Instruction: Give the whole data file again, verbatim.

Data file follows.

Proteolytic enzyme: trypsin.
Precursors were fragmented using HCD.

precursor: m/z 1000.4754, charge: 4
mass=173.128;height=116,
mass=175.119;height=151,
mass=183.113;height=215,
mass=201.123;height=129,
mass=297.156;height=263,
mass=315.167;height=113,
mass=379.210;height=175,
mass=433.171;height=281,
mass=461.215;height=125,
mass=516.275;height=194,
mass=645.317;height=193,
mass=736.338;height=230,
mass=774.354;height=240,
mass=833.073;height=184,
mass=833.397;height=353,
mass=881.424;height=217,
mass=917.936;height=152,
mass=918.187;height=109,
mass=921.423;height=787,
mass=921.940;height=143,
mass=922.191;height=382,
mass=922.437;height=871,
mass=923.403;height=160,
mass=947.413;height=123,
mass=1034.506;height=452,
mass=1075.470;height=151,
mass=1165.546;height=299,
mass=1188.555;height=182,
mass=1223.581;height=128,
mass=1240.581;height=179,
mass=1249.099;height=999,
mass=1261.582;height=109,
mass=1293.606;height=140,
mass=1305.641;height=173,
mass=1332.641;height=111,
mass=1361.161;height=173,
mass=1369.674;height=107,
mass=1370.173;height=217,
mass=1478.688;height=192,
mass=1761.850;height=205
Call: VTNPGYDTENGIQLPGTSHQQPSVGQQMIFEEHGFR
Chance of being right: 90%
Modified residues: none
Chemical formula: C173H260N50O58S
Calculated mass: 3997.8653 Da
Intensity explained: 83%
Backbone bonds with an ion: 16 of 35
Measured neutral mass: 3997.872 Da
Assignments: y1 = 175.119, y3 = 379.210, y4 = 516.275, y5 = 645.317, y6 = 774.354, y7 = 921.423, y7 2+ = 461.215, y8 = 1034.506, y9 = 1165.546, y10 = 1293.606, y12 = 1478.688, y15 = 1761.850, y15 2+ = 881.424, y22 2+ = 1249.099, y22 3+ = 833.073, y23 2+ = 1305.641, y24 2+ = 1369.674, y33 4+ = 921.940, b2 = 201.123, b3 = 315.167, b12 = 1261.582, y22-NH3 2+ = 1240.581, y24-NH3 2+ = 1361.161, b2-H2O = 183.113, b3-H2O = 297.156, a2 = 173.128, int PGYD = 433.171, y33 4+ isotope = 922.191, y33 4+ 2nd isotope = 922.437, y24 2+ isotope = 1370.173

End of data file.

Proteolytic enzyme: trypsin.
Precursors were fragmented using HCD.

precursor: m/z 1000.4754, charge: 4
mass=173.128;height=116,
mass=175.119;height=151,
mass=183.113;height=215,
mass=201.123;height=129,
mass=297.156;height=263,
mass=315.167;height=113,
mass=379.210;height=175,
mass=433.171;height=281,
mass=461.215;height=125,
mass=516.275;height=194,
mass=645.317;height=193,
mass=736.338;height=230,
mass=774.354;height=240,
mass=833.073;height=184,
mass=833.397;height=353,
mass=881.424;height=217,
mass=917.936;height=152,
mass=918.187;height=109,
mass=921.423;height=787,
mass=921.940;height=143,
mass=922.191;height=382,
mass=922.437;height=871,
mass=923.403;height=160,
mass=947.413;height=123,
mass=1034.506;height=452,
mass=1075.470;height=151,
mass=1165.546;height=299,
mass=1188.555;height=182,
mass=1223.581;height=128,
mass=1240.581;height=179,
mass=1249.099;height=999,
mass=1261.582;height=109,
mass=1293.606;height=140,
mass=1305.641;height=173,
mass=1332.641;height=111,
mass=1361.161;height=173,
mass=1369.674;height=107,
mass=1370.173;height=217,
mass=1478.688;height=192,
mass=1761.850;height=205
Call: VTNPGYDTENGIQLPGTSHQQPSVGQQMIFEEHGFR
Chance of being right: 90%
Modified residues: none
Chemical formula: C173H260N50O58S
Calculated mass: 3997.8653 Da
Intensity explained: 83%
Backbone bonds with an ion: 16 of 35
Measured neutral mass: 3997.872 Da
Assignments: y1 = 175.119, y3 = 379.210, y4 = 516.275, y5 = 645.317, y6 = 774.354, y7 = 921.423, y7 2+ = 461.215, y8 = 1034.506, y9 = 1165.546, y10 = 1293.606, y12 = 1478.688, y15 = 1761.850, y15 2+ = 881.424, y22 2+ = 1249.099, y22 3+ = 833.073, y23 2+ = 1305.641, y24 2+ = 1369.674, y33 4+ = 921.940, b2 = 201.123, b3 = 315.167, b12 = 1261.582, y22-NH3 2+ = 1240.581, y24-NH3 2+ = 1361.161, b2-H2O = 183.113, b3-H2O = 297.156, a2 = 173.128, int PGYD = 433.171, y33 4+ isotope = 922.191, y33 4+ 2nd isotope = 922.437, y24 2+ isotope = 1370.173